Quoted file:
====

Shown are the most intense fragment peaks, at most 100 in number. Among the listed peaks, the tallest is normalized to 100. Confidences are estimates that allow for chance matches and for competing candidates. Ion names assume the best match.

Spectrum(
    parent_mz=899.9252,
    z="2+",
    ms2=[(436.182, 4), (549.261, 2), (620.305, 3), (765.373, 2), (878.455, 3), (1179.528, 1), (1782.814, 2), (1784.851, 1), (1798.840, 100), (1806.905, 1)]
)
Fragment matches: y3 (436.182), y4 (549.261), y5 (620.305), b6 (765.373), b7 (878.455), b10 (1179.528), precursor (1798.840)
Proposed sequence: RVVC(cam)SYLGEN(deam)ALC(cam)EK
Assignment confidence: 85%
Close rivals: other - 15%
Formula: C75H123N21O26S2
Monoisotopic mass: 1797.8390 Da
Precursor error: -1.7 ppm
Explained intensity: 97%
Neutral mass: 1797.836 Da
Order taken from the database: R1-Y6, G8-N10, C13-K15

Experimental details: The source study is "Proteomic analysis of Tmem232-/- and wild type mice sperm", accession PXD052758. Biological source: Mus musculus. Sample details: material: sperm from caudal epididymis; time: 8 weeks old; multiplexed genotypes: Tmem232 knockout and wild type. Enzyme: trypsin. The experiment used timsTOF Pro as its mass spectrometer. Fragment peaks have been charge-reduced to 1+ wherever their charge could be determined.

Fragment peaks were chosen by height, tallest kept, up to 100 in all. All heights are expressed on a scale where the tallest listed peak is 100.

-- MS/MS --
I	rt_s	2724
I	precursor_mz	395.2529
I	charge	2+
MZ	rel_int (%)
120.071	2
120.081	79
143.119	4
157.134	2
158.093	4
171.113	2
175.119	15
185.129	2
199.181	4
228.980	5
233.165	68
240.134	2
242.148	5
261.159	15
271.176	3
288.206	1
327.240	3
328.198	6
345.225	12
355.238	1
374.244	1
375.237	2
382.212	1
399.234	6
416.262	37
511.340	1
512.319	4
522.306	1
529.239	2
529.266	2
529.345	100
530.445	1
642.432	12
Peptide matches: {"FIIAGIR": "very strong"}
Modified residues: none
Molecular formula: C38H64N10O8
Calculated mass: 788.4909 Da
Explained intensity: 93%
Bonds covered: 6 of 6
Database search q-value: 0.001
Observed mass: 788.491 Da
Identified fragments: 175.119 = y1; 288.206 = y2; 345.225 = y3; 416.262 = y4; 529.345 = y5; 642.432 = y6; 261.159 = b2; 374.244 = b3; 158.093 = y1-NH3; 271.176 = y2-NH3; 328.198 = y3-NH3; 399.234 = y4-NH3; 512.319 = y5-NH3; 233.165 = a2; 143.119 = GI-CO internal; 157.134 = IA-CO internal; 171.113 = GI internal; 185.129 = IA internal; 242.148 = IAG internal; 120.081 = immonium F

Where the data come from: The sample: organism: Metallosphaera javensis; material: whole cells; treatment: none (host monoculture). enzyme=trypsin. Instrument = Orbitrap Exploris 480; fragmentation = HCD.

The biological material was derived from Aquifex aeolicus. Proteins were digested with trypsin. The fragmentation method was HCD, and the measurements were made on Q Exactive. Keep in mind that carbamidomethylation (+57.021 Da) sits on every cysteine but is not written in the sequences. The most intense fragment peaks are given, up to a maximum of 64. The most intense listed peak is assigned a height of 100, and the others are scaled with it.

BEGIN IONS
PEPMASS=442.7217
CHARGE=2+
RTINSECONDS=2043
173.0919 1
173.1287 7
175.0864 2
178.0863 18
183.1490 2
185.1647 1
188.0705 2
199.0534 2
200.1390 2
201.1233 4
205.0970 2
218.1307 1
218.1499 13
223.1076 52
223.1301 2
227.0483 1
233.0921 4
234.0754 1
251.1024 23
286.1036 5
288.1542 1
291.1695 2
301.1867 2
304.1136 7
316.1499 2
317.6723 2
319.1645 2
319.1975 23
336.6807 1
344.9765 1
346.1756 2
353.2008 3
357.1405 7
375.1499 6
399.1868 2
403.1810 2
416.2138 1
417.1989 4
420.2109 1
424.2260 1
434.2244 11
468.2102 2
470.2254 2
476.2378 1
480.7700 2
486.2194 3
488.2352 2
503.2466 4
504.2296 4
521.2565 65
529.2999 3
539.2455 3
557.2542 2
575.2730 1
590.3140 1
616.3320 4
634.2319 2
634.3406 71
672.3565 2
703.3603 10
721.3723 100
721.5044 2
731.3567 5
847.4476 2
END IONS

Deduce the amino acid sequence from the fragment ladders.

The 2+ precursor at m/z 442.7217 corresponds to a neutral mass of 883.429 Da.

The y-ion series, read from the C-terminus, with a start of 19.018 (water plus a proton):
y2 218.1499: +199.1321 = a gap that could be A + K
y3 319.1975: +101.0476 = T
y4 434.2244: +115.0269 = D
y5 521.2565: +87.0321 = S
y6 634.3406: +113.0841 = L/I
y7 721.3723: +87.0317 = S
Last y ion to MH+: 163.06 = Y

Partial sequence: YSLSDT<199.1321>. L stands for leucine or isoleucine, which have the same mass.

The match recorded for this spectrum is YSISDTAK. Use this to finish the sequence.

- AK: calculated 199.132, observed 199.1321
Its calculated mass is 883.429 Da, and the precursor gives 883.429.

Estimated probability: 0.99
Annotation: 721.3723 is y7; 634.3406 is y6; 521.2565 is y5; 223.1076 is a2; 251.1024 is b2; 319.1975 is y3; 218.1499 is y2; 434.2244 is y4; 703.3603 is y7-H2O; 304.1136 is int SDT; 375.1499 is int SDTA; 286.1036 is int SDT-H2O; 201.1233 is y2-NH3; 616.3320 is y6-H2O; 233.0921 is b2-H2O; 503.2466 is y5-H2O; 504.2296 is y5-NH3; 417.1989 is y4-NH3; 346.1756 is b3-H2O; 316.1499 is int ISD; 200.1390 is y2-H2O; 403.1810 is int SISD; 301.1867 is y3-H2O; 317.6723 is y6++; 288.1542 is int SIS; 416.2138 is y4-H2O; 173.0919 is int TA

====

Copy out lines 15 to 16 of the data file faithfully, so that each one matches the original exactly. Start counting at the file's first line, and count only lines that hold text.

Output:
Neutral mass: 1797.836 Da
Order taken from the database: R1-Y6, G8-N10, C13-K15